Recently, the Department of Agriculture through Undersecretary Jesus Emmanuel Paras said they have initially allocated 70 million of piglet and feed subsidy.??Paras said 50 million will be spent for piglet subsidy, while 20 million will go to feed assistance.?In 2004, the DA had allowed the duty-free importation of corn and soybeans for pigs but relatively few swine raisers were able to take advantage of the duty-free offer.
The end result of all this is that pork is getting pricier.
The farm-gate price of hogs has jumped from 78 per kilo last December to the present average of 90 a kilo.
When we return, how much pork do we eat? And can you turn pig poop into gold?
II. Turning poop into gold
The rise in pork prices is a cause for worry, because boy do we love eating pork.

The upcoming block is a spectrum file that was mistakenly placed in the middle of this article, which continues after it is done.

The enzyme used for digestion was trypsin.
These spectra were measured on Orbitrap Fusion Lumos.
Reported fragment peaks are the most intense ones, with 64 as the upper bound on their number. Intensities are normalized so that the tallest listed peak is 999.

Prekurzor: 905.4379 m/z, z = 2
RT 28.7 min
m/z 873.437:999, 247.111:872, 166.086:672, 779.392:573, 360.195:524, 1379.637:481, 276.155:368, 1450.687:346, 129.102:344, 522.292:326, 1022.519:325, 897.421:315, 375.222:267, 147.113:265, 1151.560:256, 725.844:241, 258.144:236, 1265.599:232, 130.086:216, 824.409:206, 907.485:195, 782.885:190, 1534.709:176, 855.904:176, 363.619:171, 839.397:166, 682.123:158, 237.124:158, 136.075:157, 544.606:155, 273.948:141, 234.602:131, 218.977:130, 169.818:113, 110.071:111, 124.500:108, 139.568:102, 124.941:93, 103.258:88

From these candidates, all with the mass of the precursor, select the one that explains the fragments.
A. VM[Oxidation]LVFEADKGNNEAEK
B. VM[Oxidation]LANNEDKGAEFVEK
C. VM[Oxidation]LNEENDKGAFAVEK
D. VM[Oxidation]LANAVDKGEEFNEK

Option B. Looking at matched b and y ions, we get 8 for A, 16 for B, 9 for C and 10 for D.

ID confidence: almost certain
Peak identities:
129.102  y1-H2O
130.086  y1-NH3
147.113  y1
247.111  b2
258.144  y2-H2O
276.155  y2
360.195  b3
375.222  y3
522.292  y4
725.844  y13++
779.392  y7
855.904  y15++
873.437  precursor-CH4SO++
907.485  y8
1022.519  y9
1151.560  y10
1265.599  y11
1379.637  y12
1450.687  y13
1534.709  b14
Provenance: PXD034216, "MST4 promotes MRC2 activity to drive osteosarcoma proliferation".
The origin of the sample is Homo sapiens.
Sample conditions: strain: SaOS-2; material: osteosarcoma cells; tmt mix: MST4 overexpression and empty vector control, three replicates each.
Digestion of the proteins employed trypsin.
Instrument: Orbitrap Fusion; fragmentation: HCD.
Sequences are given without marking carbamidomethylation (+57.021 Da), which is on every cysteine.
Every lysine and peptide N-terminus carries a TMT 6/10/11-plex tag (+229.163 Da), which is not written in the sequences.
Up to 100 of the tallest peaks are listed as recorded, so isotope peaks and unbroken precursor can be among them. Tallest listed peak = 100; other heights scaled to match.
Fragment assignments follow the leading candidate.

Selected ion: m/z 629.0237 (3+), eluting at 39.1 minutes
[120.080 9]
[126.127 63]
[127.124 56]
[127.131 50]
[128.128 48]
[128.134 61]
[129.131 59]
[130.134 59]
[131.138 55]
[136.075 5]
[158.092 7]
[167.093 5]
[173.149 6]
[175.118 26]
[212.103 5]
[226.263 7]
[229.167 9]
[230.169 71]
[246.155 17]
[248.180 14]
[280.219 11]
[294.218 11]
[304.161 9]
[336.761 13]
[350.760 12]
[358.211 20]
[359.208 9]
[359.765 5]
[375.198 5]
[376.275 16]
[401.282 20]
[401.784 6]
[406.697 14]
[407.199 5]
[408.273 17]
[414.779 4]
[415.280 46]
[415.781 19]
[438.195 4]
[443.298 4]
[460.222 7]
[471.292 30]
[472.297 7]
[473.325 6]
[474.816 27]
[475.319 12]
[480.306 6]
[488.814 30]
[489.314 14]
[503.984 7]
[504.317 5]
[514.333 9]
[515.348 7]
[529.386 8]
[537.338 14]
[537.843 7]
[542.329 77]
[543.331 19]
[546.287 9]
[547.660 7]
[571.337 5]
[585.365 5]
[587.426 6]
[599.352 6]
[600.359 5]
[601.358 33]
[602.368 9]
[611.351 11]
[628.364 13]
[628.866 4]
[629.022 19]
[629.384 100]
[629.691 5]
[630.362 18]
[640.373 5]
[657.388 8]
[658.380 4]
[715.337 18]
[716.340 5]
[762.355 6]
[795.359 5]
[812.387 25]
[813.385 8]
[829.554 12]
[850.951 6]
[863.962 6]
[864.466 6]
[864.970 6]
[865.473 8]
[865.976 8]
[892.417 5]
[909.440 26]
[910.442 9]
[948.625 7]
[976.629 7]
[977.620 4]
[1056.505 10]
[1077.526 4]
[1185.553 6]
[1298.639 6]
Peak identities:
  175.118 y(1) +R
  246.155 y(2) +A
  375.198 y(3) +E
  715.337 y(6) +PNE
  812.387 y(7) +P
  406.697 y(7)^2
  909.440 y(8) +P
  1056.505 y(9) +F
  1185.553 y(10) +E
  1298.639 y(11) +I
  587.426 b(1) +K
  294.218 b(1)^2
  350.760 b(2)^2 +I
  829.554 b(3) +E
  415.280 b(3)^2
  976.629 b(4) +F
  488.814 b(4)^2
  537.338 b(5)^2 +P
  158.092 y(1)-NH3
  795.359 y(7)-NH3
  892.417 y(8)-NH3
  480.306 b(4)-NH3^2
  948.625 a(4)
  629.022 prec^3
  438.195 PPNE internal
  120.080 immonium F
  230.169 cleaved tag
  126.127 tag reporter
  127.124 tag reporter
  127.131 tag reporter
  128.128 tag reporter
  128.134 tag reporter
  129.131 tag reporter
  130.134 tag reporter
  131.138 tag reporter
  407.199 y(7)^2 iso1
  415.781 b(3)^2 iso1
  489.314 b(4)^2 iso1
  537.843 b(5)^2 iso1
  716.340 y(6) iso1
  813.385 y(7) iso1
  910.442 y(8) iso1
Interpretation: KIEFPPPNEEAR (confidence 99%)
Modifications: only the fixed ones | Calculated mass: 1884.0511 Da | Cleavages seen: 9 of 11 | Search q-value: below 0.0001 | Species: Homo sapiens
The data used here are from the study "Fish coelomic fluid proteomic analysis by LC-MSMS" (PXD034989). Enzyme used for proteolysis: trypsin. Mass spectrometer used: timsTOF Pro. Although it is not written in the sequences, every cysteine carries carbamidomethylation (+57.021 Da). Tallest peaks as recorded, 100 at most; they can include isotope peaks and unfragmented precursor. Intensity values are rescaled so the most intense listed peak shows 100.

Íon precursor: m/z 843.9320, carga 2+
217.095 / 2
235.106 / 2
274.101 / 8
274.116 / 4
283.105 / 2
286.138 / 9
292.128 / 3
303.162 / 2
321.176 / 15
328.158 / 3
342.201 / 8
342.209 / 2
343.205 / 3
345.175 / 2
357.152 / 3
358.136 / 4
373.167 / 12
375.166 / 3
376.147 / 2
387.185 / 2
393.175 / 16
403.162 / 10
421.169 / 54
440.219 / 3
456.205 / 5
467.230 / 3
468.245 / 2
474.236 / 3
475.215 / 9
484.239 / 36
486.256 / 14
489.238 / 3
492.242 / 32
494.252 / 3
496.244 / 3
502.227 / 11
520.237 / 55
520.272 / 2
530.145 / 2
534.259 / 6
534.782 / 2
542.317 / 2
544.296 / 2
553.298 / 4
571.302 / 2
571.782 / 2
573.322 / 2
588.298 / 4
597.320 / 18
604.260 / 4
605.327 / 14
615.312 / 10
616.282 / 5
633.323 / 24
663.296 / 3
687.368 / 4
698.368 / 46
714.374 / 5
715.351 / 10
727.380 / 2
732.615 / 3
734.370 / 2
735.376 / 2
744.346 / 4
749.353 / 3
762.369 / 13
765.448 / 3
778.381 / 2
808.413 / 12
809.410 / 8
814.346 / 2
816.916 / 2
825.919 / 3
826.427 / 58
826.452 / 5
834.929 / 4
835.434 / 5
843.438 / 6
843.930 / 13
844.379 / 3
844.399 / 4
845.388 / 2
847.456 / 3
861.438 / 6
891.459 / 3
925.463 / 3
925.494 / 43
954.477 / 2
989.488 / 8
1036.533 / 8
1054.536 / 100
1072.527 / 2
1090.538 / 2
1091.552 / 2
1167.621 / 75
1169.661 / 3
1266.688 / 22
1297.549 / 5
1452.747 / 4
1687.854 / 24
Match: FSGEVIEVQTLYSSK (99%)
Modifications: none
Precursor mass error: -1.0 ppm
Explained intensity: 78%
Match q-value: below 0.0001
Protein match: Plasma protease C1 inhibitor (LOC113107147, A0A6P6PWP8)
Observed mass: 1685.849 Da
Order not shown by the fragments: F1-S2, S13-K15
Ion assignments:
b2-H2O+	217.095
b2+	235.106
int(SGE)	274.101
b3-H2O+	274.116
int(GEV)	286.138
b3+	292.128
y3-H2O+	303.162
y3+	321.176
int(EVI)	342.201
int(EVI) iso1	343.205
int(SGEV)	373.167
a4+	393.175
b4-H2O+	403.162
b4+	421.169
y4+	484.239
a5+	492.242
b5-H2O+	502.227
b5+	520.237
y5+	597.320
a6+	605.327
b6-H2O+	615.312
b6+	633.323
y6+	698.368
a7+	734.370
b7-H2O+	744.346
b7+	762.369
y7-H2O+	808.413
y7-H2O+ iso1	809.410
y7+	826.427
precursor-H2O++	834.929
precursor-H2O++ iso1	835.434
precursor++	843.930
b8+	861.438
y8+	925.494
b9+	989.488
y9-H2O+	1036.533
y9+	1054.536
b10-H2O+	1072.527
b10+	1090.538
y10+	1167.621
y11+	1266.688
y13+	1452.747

According to the Philippine Food and Nutrition Research Institute (FNRI), our diet is composed of mainly of rice, fish and vegetables. Rice (282 grams) constitutes about a third of the total food we consume per day. Daily per capita consumption of fish and fish products constitutes 99 grams (68 percent), while 48 grams (27 percent) are consumed in the form of meat and poultry.
How much pork do we eat?
Last year, a report prepared by Elmer R. Esplana estimated that our per capita consumption of pork in the Philippines at about 18 kilos. Of this total, two to three kilos are consumed in the form of processed pork per year.